Nokia and Intel have been moving toward this point for months. Last year, they announced the beginning of a technical partnership and revealed that they were planning to collaborate on Linux development. The announcement today appears to be the culmination of that effort.
Although both companies were very quiet about their product plans when they initially announced that Linux partnership in June, Nokia has shown signs of interest in the netbook market and it became increasingly clear that Intel wanted to put Moblin on smartphones. At CES this year, Intel demonstrated an LG touchscreen smartphone built with an Atom processor and designed to run a smartphone variant of Moblin. As the scope of Maemo and Moblin grew and began to overlap, convergence became a practical option.
Resolving technical differences
Although Maemo and Moblin are built around a similar philosophy, there are a number of key technical differences that could be difficult to reconcile. The developers who are committed to the respective platforms have very strong feelings about the underlying technology, which could create some friction as the two platforms are brought together. The newly-launched MeeGo website is still short on specific details, but it answers some of the most important questions.
Nokia's Qt toolkit will be the primary application development framework for the MeeGo platform. Gtk+ and Clutter, which are used today by Moblin and Maemo 5, will be supported in MeeGo for the purpose of enabling compatibility with existing software that is built on those technologies. The emphasis on Qt will likely be viewed as controversial by some current Moblin adopters and contributors, but it is a sound decision that offers tangible benefits for the MeeGo platform.
Qt is a very modern development toolkit that is well-suited for building resource-efficient native applications. It has a relatively new declarative programming framework called QML that radically accelerates the development of rich user interfaces. During my tests of QML development on the N900, I've found it to be a powerful solution for constructing touchscreen-friendly software.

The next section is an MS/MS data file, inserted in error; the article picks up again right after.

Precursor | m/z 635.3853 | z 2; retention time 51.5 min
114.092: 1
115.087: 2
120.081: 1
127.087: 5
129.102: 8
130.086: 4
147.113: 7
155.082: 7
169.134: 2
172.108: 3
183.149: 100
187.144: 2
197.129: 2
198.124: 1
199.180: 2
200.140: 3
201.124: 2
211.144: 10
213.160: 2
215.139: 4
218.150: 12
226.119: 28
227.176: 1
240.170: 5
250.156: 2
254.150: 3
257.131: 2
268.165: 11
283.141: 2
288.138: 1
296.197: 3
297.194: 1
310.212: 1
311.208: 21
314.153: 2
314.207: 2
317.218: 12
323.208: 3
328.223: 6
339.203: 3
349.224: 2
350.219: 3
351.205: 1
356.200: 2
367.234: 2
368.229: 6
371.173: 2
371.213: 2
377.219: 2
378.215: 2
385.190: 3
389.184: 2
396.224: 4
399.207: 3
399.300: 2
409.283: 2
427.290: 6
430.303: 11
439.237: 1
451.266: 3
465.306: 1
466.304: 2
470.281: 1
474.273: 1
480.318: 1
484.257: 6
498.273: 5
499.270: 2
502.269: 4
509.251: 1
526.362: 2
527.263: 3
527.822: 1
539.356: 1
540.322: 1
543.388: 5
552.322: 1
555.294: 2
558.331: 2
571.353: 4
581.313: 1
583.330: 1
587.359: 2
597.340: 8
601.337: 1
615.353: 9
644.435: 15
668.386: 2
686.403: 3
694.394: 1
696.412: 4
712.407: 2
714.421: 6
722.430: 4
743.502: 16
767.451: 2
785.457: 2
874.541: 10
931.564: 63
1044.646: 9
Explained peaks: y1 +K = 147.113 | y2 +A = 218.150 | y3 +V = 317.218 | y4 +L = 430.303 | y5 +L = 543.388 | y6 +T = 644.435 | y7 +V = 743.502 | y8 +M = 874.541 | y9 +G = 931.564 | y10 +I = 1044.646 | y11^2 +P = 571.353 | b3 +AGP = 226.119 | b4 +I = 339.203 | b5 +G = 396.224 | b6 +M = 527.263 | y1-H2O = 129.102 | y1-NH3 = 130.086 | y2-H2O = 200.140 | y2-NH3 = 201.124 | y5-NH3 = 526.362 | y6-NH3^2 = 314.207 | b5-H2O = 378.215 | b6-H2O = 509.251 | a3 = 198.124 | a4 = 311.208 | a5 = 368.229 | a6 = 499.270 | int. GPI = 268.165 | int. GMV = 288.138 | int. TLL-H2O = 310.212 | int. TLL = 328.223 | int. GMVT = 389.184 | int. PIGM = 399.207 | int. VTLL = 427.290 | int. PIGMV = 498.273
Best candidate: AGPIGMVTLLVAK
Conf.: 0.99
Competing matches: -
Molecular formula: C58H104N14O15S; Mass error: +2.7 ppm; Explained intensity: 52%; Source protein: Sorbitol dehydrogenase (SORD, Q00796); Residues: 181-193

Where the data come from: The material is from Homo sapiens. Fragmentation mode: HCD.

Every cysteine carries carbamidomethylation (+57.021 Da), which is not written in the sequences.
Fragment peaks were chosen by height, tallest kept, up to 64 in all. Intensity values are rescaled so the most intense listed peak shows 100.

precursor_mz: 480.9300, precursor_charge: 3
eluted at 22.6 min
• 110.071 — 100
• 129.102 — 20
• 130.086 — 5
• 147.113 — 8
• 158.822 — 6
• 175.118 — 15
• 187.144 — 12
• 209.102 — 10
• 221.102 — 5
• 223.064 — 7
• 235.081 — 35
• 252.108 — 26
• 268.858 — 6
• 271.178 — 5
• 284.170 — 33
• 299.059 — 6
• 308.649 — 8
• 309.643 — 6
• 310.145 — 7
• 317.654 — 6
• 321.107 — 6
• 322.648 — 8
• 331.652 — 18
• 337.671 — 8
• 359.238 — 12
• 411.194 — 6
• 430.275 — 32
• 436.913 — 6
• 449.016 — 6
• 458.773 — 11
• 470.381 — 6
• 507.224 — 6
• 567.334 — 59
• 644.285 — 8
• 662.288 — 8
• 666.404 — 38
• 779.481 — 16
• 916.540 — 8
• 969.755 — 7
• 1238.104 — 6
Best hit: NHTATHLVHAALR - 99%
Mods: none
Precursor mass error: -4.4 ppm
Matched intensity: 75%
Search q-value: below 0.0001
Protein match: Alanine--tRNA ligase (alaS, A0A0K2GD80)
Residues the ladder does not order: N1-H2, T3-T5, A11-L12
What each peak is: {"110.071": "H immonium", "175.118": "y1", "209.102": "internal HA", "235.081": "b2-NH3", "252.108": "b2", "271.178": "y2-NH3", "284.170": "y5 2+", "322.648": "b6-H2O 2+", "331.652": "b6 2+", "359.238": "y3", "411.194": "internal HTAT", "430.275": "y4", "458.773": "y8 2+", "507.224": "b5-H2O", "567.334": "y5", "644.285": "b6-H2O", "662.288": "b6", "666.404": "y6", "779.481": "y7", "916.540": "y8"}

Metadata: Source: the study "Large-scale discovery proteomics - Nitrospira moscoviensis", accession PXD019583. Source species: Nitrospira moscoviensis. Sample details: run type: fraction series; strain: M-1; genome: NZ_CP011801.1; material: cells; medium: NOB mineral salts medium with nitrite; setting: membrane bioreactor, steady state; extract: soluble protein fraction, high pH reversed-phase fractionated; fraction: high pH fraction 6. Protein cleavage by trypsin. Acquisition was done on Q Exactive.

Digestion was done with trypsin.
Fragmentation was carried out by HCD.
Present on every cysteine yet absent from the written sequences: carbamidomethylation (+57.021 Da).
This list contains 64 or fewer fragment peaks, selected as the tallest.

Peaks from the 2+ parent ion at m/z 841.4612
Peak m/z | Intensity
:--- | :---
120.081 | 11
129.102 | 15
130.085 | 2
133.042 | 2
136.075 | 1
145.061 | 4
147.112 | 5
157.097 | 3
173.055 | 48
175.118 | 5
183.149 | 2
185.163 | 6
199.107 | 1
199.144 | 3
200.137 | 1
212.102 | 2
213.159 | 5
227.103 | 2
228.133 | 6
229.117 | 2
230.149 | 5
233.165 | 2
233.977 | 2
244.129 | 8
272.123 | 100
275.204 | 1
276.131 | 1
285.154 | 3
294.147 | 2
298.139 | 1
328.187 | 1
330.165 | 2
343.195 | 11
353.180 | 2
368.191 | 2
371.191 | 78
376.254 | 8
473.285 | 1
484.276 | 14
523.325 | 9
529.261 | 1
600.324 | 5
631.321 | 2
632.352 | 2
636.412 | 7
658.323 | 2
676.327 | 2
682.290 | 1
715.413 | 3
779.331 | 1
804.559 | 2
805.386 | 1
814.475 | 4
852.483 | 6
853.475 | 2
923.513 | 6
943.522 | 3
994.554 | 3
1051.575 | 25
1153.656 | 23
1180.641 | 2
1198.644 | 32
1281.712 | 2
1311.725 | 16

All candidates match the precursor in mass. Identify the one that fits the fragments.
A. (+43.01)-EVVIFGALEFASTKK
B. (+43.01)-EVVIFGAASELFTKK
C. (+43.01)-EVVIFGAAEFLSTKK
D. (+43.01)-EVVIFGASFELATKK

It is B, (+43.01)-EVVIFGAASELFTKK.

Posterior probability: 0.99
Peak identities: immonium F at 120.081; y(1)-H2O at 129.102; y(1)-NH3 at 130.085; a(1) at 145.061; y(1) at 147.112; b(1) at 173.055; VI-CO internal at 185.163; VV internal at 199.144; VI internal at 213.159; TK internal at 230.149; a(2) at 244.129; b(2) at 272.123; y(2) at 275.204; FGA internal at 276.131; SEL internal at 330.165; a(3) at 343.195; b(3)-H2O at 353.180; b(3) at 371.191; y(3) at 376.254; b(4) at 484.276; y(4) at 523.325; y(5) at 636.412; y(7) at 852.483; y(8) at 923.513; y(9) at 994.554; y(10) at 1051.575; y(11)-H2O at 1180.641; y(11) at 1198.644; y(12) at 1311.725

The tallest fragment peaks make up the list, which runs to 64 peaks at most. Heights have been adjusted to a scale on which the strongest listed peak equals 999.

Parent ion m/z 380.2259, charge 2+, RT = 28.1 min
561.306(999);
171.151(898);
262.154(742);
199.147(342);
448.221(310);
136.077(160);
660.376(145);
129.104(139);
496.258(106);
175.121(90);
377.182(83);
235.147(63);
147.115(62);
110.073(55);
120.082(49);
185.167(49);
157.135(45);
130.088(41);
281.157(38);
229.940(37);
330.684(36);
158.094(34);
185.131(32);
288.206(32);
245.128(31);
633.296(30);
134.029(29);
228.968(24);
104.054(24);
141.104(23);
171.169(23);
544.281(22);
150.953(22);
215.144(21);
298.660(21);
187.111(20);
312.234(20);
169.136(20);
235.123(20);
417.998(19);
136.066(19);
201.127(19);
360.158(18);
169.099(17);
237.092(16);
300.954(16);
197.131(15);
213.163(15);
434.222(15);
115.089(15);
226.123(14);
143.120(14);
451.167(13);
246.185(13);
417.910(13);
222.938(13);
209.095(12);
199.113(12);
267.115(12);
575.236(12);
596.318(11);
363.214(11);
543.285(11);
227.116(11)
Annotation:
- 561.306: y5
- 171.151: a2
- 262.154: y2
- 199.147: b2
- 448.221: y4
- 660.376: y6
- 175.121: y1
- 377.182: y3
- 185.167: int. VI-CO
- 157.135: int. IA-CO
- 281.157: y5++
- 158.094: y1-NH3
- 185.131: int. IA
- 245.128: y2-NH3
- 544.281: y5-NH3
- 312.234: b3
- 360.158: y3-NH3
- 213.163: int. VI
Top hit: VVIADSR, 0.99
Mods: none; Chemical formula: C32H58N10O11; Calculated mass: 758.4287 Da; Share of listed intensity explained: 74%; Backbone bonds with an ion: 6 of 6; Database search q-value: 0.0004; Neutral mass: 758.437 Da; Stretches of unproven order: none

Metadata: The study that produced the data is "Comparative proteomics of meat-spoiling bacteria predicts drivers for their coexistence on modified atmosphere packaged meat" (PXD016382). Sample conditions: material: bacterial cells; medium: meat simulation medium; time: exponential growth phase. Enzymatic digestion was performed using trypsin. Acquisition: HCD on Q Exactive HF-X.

A key advantage of Qt in the mobile space is its inherent portability. It is supported today across a wide range of desktop and mobile operating systems, including Windows, Linux, Mac OS X, and Symbian. This is advantageous because it creates a clean glide path for porting desktop software to mobile operating systems. Right out of the starting gate, MeeGo will benefit from the wealth of existing Qt applications. More importantly, Qt can reduce development costs for ISVs by giving them the ability to use a single code base to build native software for a variety of platforms.
Nokia's decision last year to relicense Qt under GNU's Lesser General Public License (LGPL) makes it possible for third-party application developers to build commercial software with Qt without having to pay a license fee. The toolkit is already relatively popular in the software industry and has been used by a wide range of mainstream software vendors, including Google, Adobe, and Skype. Given all of the major advantages of Qt, it seems like an ideal choice for Nokia and Intel's next-generation Linux platform.